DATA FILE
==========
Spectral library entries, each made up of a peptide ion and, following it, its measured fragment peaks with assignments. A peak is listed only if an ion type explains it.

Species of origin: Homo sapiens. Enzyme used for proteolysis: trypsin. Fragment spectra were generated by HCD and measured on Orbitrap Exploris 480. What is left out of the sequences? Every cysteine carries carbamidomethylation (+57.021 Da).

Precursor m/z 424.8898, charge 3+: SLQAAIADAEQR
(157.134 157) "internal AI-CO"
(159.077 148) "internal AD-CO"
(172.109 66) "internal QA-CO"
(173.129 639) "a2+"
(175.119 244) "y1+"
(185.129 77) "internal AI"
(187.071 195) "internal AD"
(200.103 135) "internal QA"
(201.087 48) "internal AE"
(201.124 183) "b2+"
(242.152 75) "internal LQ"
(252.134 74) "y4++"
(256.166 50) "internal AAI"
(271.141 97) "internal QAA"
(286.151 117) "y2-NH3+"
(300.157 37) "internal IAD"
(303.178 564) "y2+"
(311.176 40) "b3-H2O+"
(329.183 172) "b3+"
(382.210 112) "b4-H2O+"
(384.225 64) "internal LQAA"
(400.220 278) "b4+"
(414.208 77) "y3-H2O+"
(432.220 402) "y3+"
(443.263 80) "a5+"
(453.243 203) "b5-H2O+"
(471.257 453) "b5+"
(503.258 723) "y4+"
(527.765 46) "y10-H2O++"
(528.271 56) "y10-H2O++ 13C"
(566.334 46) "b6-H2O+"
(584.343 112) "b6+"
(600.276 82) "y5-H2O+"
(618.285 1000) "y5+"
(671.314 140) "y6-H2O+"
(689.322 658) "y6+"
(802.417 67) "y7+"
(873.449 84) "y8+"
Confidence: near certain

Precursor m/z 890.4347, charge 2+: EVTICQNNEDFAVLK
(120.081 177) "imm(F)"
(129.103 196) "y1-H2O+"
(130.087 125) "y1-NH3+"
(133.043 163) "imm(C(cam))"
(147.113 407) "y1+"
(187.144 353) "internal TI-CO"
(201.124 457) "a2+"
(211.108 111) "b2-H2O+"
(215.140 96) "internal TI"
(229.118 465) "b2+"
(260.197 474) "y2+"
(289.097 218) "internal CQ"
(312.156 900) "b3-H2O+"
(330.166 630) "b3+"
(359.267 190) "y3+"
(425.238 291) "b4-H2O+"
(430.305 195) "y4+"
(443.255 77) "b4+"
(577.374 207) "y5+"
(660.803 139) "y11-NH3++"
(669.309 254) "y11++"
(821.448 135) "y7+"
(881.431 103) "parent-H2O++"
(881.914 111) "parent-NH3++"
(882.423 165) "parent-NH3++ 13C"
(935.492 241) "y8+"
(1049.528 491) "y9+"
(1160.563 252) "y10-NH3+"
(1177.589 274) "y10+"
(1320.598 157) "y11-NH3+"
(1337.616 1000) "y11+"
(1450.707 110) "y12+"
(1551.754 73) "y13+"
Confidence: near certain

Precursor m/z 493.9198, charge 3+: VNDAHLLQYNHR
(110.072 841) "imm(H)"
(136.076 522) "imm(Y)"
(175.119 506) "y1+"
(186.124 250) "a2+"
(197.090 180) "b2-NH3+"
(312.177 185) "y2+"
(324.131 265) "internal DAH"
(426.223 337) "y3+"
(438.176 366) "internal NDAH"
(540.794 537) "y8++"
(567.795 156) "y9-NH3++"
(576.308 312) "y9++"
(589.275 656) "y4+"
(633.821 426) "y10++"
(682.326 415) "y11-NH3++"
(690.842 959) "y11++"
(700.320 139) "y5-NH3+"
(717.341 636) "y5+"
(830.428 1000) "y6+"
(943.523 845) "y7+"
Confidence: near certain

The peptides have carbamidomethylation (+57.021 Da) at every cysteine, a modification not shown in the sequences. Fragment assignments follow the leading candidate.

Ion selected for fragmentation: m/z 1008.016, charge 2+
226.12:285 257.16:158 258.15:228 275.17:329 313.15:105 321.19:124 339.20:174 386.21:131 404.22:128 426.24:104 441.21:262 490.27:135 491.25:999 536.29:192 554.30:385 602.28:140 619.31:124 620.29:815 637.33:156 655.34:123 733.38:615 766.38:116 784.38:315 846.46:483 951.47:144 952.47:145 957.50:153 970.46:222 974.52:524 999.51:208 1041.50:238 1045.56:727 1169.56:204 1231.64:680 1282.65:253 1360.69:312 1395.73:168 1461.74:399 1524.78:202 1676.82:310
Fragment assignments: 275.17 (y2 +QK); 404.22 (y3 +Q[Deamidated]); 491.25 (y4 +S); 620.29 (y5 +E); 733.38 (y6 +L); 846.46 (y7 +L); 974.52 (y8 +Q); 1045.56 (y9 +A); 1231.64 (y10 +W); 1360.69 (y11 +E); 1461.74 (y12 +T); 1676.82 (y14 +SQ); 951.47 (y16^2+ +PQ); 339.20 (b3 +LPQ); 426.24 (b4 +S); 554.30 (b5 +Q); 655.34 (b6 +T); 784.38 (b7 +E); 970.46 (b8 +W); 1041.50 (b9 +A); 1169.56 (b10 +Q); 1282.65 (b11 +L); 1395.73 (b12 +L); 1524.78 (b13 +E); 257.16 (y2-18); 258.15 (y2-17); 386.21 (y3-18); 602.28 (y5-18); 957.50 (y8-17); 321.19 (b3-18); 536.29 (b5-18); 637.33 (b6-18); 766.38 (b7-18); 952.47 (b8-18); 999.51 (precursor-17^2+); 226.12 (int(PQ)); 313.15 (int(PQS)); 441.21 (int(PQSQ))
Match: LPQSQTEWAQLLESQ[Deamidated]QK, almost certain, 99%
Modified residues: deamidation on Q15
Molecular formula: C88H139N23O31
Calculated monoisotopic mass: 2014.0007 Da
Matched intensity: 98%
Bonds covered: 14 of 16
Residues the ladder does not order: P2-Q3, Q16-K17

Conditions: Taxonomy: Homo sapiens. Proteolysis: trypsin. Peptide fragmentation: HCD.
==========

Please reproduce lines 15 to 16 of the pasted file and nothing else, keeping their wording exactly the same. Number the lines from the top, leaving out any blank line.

(252.134 74) "y4++"
(256.166 50) "internal AAI"